Bring a little luck o’ the Irish into your home this St. Patrick’s Day, with these darling DIY Salt Dough Shamrocks both you and your Little Pnut will enjoy making together. You’re sure to have a visit from a Leprechaun, or two, with these hanging about the house.

 

 

 

 

 

What You Will Need:

  • 1/2 cup salt
  • 1/2 cup warm water
  • 1 cup flour
  • Shamrock shaped cookie cutter
  • A straw
  • Various colors of green paint
  • Ribbon or string
  • Paint brushes
  • Baking sheet
  • Mixing bowl
  • Cutting board
  • Rolling pin

Make & Bake the Salt Dough

To make the salt dough, mix the flour, salt and warm water together until a soft dough forms. We like to get ours started in the bowl and then finish kneading it on a floured cutting board until it’s just the right consistency. It should feel a bit like soft play dough. Little Pnuts love doing the mixing so let your Little Pnut get their hands into that dough!

Next, help your Little Pnut roll out the dough on a floured surface. Using a shamrock cookie cutter have your Little Pnut cut out shamrock shapes.

Important: If you want to hang your shamrocks, this is the time to use a straw to poke a hole in the shamrocks before baking. Don’t forget to remove the straw before baking though.

Place the salt dough shamrocks on a cookie sheet and bake them at your oven’s lowest setting until they are completely hardened.  Usually around 250 degrees fahrenheit and about 2 hours but it could take more or less depending on how thick your cutouts are. Check them every hour and turn them so they don’t get too brown. Once they are completely hardened remove them from the oven and let them cool.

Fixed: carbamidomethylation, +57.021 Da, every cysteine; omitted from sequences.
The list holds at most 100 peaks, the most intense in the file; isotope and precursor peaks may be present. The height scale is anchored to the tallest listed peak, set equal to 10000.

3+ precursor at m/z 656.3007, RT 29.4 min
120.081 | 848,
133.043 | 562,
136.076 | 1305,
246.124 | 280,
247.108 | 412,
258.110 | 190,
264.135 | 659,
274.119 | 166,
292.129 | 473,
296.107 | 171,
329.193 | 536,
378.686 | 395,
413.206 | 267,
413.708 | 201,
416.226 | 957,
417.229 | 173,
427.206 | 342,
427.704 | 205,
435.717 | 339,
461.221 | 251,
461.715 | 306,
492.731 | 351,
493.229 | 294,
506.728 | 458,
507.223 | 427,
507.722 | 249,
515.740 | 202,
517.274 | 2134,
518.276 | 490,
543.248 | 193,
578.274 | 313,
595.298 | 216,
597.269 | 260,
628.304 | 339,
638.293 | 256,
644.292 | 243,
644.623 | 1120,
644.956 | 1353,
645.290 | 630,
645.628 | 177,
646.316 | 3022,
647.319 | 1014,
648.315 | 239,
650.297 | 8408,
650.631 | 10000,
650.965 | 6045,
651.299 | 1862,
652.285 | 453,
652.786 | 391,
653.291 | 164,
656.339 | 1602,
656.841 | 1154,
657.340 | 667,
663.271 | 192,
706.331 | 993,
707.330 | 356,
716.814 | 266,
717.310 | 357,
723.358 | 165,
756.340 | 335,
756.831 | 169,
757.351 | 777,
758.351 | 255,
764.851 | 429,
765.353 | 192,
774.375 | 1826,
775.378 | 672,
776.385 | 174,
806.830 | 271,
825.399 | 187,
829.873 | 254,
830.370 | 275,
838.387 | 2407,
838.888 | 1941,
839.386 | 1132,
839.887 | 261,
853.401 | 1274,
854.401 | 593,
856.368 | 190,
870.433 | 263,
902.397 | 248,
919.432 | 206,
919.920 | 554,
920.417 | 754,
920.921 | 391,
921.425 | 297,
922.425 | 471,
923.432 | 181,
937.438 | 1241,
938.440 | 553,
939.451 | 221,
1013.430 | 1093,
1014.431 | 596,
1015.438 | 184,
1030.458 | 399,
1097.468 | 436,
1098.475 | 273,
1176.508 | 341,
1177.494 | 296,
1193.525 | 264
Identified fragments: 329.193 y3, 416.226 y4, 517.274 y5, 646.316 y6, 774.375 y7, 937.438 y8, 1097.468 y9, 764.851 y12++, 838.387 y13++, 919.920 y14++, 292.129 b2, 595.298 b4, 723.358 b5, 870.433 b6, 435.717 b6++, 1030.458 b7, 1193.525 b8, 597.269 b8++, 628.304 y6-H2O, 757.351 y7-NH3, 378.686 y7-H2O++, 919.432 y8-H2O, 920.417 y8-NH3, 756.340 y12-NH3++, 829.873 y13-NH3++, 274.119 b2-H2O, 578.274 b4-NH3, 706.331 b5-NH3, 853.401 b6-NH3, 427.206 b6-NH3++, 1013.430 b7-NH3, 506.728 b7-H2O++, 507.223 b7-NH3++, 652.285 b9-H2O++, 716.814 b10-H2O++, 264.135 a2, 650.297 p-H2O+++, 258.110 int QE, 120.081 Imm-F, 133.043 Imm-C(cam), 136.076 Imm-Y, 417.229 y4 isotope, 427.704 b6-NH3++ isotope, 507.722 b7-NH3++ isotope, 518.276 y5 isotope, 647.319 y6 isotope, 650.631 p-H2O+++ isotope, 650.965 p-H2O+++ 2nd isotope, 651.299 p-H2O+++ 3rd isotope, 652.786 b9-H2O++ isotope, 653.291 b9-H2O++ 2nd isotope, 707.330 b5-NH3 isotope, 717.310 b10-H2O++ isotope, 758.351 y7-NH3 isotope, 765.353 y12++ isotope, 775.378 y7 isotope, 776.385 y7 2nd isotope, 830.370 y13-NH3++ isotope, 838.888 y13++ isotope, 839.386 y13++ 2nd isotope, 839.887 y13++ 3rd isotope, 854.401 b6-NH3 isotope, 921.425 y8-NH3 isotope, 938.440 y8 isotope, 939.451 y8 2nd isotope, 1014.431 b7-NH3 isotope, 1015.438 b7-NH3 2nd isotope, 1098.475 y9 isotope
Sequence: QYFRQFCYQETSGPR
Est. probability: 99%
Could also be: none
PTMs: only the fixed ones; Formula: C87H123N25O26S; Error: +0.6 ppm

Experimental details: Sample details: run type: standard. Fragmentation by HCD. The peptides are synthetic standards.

Paint Your Shamrocks

Once your shamrocks have cooled completely they are ready to paint. Present your Little Pnut with some green paint and let them have fun painting their shamrocks.  The more shades of green the better! We ended up with some with a beautiful swirled marble effect on some of ours by mixing multiple shades of green.  Once the paint is dry string some ribbon and hang your shamrocks.

Try a Variation: Add a little green food coloring when you are mixing your dough and you’ll have green salt dough shamrocks you can either hang as such or paint further.

Most importantly have fun! Happy St. Patrick’s Day!

Happy Playing!

 

Developmental Milestones:

This activities focuses on the following Developmental Milestones for your Little Pnuts:

Fine Motor Skills, Focus and Concentration, Strategic Thinking, Color Recognition, Shape Recognition, Hand-Eye Coordination, Sensory Play, Cognitive Development, Creative Play, Imaginative Play & Free Play.

—Jennifer Haas, founder of Plain Vanilla Mom.
 
 
 

If you are a parent or caregiver looking for activities for young children, you’ve probably noticed that “sensory play” is all the rage on kid blogs and Pinterest. There are even entire websites devoted to sensory play for little ones, and while they are full of creative ideas, you may find yourself asking, “Does my child REALLY need sensory play for development?”

To answer this question, let’s look at what we know about sensory play.

 

 

WHAT IS SENSORY PLAY?

Sensory play is simply play that encourages children to use one or more of the senses.  Often called “messy play,” sensory play experiences focus on stimulating children’s senses of sight, sound, smell, touch, taste, balance, and movement.

Research tells us…

  • Young children rely on sensory input to learn about their environment.
  • Sensory play helps build neural connections that support thought, learning, and creativity.
  • Sensory play supports language development, cognitive growth, fine/gross motor skills, problem solving/reasoning, and social interaction.
  • Children’s exposure to sensory play opportunities is declining.

WHAT DOES THIS MEAN TO US?